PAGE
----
It seems that some people are concerned about our new habit of wearing cowboy hats during academic ceremonies at Southwestern Baptist Theological Seminary. The complaint is that wearing a cowboy hat is somehow undignified and inappropriate.
Please realize that the mortarboard that most modern academics wear as a hat actually derives from the medieval Roman Catholic priesthood. You see, in the Middle Ages, every university student was also a cleric, in the lower orders of the Roman priesthood. The biretta/mortarboard identified one as part of the lower Roman clergy, and the birettas became more colorful as one rose higher in ecclesiastical rank (for instance, purple for bishops, scarlet for cardinals).
Please realize that the long colorful cowls that we wear over our robes are actually hats, too. Yes, the cowl and the robe with the long sleeves were originally part of a monk’s habit. You see, in the Middle Ages, not only was every university student a cleric, but most were simultaneously under monastic vows. The cowl was used to cover one’s head in the cold and damp weather in Europe, and the long sleeves were handy for carrying such things as writing paraphernalia and one’s lunch.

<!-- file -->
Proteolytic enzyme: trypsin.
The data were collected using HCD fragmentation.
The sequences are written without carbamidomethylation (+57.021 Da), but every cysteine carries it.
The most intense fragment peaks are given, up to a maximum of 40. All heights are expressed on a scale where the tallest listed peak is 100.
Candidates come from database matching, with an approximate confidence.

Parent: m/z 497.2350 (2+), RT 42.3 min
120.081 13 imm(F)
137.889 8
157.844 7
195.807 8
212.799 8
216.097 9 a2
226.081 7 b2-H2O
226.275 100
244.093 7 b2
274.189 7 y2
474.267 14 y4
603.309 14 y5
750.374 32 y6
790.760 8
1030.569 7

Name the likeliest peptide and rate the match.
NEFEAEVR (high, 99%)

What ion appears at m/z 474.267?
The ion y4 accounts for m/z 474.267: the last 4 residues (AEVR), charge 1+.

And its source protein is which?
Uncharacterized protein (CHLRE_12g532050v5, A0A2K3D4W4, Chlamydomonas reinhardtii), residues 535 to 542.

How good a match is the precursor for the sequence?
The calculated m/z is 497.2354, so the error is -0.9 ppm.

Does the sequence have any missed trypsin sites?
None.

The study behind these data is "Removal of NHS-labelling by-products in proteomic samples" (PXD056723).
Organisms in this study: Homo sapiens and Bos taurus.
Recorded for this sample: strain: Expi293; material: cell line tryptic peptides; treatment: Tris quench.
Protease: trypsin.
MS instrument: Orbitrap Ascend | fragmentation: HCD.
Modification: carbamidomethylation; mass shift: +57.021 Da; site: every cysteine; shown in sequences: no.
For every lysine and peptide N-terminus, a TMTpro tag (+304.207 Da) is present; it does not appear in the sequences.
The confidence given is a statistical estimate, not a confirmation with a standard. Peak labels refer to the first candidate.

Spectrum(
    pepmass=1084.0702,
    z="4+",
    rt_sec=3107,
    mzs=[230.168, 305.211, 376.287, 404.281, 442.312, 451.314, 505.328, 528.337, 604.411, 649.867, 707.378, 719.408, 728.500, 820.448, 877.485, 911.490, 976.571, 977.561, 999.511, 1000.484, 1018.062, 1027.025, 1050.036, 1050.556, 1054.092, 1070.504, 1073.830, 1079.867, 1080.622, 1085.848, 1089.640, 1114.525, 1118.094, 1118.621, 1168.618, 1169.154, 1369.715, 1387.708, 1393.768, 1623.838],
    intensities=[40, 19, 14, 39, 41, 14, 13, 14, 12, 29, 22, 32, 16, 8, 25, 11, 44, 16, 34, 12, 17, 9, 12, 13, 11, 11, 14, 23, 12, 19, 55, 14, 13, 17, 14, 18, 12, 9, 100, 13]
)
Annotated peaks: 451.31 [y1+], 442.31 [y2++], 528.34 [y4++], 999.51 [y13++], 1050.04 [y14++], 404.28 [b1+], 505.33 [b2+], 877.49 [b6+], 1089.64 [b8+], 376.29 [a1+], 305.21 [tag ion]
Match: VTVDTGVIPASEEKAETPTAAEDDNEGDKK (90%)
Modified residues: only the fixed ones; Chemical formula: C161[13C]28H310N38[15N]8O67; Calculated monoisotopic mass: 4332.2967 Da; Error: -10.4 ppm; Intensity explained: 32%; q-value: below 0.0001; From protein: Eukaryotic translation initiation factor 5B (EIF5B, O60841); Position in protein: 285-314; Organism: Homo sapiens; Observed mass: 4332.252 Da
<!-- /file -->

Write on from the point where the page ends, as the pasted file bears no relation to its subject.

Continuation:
Now, honestly, what is more relevant and dignified in a Texas free church setting: A cowboy’s hat, reflecting our ministry to and identification with our people? Or, a priest’s biretta, indicating we are ontologically superior to our people? Is it not part of our Baptist Reformation heritage to alter mere trappings as we see fit? We are neither in Roman orders nor under Roman custom. We are Southern Baptists, and as free churchmen, we are free to reform our customs and habits as we deem fit.
We are Southern Baptists in Modern Texas, not Roman Catholics in Medieval Europe, and we will wear common cowboy hats rather than exalted sacerdotal birettas, in honor of our great free churches and in order to identify with our great people.